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Sound and Fury
Deaf Culture
Cochlear Implants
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Cochlear Implants
how the implant works debate over the implant hearing aid history essay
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4. How would you describe the success rate of cochlear implants? spacer
Debate Questions Menu:

1. Position on Cochlear Implants

2. Cochlear Implant Candidates

3. Advice on Cochlear Implants

4. Cochlear Implant Success Rate

5. Psychological Effects of Cochlear Implants

6. Deaf Culture

7. Cochlear Implants and Deaf Culture

8. Who Is Part of Deaf Culture?

9. Cochlear Implants and Sign Language

10. Cochlear Implants and Deaf Education

Donna Sorkin,
Alexander Graham Bell Association
Nancy Bloch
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Studies of cochlear implant outcomes indicate that the majority of children and adults derive significant understanding of speech. Most gain open set discrimination (i.e., they can understand speech without seeing the speaker's face). There are important gains in children's ability to speak intelligibly, especially when they are implanted earlier (i.e., prior to age 4). Learning to speak is much easier for implanted children since they can hear and modulate their voices. Furthermore, the majority of cochlear implant recipients state that they like the sounds that they receive — both speech and environmental sounds. People often note that their cochlear implants give them a sense of being "connected" to the world.

Nancy Bloch's Rebuttal:
Again, I wish to emphasize that unbiased and independent long-term studies are needed with regard to the benefits of implant and hearing aid technologies. Current implant research outcomes emphasizing speech and auditory capabilities are so positive that one must pay attention also to the other side of the coin, so to speak. The reality is we are seeing too many children with implants who are given the benefit of sign language much later in their lives, rather than early on. And these children are fighting to catch up on basic language development. We all know that the ages of 0–6 are the most critical for language acquisition and usage.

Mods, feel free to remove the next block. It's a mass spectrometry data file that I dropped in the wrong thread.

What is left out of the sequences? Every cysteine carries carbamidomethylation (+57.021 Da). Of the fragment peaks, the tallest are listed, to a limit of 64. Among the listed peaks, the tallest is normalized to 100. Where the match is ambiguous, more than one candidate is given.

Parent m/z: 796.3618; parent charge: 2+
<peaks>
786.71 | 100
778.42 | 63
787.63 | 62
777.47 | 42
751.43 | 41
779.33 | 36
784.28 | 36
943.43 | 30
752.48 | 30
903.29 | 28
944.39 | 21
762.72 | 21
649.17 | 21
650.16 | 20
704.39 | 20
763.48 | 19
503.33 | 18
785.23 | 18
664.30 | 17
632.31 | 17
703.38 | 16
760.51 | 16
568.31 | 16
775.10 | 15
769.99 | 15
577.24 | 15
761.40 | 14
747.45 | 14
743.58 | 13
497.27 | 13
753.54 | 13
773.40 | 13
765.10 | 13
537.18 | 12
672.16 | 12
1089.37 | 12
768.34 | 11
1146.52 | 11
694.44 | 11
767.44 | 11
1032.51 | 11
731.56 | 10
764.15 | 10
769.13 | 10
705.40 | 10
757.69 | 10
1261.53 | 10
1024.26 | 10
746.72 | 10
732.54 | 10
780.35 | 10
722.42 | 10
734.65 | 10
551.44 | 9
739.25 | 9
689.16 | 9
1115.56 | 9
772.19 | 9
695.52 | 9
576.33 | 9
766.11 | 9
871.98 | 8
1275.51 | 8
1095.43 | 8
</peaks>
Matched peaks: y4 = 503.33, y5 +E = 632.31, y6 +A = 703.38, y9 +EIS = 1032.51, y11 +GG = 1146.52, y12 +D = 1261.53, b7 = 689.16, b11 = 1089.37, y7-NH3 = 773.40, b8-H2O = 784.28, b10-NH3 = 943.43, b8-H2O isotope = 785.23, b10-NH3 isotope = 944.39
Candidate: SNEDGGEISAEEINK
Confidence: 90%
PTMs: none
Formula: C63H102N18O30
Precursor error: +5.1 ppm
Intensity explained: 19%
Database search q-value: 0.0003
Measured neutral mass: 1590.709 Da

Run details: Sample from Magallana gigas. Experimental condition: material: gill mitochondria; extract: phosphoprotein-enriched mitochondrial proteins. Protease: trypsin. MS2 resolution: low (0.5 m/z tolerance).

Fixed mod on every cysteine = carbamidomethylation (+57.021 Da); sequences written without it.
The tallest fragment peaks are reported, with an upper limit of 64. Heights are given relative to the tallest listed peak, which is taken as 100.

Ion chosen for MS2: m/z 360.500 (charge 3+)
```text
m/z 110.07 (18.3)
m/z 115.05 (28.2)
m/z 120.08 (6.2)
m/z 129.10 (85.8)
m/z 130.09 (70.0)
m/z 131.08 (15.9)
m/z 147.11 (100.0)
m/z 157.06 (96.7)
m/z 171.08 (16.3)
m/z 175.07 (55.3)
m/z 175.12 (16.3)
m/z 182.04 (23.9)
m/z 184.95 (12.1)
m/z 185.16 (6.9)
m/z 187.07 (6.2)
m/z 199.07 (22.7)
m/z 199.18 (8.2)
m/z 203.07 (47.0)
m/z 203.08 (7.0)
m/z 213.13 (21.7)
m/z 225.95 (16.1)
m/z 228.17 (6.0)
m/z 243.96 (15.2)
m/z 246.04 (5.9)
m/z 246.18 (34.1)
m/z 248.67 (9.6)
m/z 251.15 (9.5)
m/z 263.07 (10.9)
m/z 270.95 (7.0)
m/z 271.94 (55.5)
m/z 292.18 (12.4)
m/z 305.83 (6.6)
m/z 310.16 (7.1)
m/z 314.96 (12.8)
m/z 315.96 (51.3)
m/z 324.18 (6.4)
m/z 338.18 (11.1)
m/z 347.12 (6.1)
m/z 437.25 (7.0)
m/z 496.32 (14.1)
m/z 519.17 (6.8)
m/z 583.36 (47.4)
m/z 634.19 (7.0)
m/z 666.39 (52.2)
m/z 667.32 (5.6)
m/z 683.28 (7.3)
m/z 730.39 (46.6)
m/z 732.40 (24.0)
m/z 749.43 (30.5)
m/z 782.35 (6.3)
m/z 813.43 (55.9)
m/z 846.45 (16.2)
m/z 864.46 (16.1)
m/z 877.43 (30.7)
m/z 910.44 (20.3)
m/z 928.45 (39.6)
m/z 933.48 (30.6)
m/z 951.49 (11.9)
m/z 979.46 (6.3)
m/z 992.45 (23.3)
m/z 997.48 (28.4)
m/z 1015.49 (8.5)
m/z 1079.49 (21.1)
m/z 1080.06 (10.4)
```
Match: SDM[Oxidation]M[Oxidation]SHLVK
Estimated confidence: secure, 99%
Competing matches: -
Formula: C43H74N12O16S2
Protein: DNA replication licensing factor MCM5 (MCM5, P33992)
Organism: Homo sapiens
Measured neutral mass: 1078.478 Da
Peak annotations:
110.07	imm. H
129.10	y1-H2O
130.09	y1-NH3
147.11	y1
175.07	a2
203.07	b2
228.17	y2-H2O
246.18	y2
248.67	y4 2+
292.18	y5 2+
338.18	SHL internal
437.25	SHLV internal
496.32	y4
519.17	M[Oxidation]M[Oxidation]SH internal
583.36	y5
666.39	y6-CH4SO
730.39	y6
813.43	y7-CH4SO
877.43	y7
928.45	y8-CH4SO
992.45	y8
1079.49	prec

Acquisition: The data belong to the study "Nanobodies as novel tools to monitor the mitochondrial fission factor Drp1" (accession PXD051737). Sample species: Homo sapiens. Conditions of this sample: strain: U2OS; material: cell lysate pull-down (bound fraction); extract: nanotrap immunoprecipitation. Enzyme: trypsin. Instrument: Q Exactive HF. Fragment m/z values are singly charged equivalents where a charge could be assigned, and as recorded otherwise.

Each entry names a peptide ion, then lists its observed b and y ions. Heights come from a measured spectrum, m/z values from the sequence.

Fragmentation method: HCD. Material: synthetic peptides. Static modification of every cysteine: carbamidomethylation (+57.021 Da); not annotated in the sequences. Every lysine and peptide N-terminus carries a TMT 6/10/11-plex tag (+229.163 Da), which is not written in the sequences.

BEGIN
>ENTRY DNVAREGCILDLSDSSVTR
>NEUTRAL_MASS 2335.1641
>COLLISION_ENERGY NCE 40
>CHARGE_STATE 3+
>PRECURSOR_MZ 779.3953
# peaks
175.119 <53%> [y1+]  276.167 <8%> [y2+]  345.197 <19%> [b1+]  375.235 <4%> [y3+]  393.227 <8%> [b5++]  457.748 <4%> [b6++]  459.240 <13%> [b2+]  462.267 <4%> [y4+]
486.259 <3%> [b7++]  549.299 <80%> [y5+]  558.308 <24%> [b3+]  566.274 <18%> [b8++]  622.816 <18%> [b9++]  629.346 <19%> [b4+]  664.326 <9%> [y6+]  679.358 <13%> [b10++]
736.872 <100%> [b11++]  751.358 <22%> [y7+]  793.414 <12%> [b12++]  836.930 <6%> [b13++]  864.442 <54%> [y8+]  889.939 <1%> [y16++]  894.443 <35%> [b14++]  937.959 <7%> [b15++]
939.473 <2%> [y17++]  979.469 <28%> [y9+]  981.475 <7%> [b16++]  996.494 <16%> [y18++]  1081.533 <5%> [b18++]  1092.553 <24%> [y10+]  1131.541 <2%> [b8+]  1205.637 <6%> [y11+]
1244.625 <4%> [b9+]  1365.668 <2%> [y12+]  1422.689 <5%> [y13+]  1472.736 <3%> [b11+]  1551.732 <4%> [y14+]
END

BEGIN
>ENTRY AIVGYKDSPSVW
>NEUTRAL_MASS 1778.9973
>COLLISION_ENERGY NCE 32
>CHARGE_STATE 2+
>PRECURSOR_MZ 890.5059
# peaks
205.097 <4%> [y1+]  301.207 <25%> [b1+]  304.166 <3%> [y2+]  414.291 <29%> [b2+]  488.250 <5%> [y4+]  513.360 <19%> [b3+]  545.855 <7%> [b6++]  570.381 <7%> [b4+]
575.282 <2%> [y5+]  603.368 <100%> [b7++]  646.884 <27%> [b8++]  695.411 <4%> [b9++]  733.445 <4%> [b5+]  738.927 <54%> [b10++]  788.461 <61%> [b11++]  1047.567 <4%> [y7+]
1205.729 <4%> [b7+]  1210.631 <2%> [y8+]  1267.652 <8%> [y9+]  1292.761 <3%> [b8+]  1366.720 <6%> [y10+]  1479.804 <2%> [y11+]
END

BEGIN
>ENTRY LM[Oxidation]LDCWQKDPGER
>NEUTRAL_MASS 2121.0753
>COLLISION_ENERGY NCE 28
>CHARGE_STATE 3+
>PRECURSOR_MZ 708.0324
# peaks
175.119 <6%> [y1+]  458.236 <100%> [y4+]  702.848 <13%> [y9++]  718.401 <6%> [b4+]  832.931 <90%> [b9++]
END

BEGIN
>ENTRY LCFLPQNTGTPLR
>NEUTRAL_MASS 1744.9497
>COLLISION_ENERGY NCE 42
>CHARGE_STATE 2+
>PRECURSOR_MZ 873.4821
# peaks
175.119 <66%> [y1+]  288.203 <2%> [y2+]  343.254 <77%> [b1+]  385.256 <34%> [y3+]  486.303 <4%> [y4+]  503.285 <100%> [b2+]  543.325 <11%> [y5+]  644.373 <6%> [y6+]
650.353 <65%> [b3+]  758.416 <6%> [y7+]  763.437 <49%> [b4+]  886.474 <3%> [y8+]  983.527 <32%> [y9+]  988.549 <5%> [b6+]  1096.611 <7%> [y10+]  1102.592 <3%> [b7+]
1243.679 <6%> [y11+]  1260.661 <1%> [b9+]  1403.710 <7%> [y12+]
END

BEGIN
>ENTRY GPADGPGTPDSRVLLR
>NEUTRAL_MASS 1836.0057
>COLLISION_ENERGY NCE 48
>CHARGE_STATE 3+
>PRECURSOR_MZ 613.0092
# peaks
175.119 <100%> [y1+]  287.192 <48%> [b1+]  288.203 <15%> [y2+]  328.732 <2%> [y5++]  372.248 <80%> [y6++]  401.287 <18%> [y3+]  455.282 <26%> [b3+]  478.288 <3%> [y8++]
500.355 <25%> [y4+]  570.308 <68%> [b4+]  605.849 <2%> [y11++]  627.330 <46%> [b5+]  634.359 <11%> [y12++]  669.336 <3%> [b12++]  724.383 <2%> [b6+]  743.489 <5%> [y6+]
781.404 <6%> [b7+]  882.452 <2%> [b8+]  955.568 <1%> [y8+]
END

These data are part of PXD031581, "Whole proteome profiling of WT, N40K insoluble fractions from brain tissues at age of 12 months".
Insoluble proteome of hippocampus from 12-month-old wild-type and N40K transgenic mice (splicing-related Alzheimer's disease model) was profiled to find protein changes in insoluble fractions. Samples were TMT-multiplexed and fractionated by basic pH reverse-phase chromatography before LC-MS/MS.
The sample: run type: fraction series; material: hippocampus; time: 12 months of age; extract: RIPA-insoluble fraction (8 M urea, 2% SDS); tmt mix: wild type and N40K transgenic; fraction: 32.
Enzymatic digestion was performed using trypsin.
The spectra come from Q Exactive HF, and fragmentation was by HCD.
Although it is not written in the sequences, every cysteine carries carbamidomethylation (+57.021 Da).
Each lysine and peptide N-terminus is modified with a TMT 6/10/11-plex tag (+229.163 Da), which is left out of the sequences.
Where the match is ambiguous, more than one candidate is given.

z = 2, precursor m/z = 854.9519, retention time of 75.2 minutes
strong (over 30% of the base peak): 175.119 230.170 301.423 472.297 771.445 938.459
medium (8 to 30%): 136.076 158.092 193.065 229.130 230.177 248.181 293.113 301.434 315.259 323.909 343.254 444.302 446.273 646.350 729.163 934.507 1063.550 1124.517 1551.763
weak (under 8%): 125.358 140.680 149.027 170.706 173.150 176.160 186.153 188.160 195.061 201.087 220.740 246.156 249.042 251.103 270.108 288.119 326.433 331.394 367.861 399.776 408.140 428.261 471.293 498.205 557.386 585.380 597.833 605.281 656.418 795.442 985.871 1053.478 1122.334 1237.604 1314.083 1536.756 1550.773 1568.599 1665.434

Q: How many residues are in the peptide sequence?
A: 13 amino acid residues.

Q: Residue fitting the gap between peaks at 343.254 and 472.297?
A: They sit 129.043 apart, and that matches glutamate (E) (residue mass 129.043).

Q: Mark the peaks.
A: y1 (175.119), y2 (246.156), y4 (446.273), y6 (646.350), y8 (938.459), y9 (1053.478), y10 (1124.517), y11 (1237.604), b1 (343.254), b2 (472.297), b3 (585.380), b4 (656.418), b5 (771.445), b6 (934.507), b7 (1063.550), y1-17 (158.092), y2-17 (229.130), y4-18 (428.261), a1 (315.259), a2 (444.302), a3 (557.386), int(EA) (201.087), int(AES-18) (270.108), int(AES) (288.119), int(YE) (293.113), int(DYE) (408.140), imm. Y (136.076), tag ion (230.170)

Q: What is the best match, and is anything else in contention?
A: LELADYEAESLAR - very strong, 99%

Success, again, is a relative term that varies from individual to individual. For some who cannot benefit from hearing aids, the implant that provides environmental sound awareness brings about a sense of great satisfaction. For others, the ability to discern some speech sounds will be thrilling. This partial ability may cause considerable frustration for others. And for others who can maximize the use of their implants for barrier-free human discourse, it is a liberating experience.

Being "connected" to the world is a highly individualized experience —it must also be recognized that there are quite a number of individuals without implants who have been and continue to be quite successful at making such worldly connections.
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Nancy Bloch's Answer > >

Nancy Bloch,
The National Association of the Deaf
Nancy Bloch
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Success is a relative term. Being able to hear and speak does not necessarily mean the child or adult — with or without an implant — is successful. Independent and unbiased long-term research is clearly needed on academic achievement, cognitive abilities, language usage and psychosocial development of children both with and without implants. This includes comparative research with children for whom sign language is the primary mode of communication, taking into account academic performance and psychosocial development considerations. The benefits of the newer digital hearing aid technologies as an alternative should also be researched.

Donna Sorkin's Rebuttal:
I agree with Nancy's comment that "success" must be measured in a variety of ways. Measures of language and literacy have demonstrated that children who are the beneficiaries of early intervention, utilize cochlear implants, and have received appropriate (re)habilitation have speech and language skills that are equivalent to those of their normal hearing peers.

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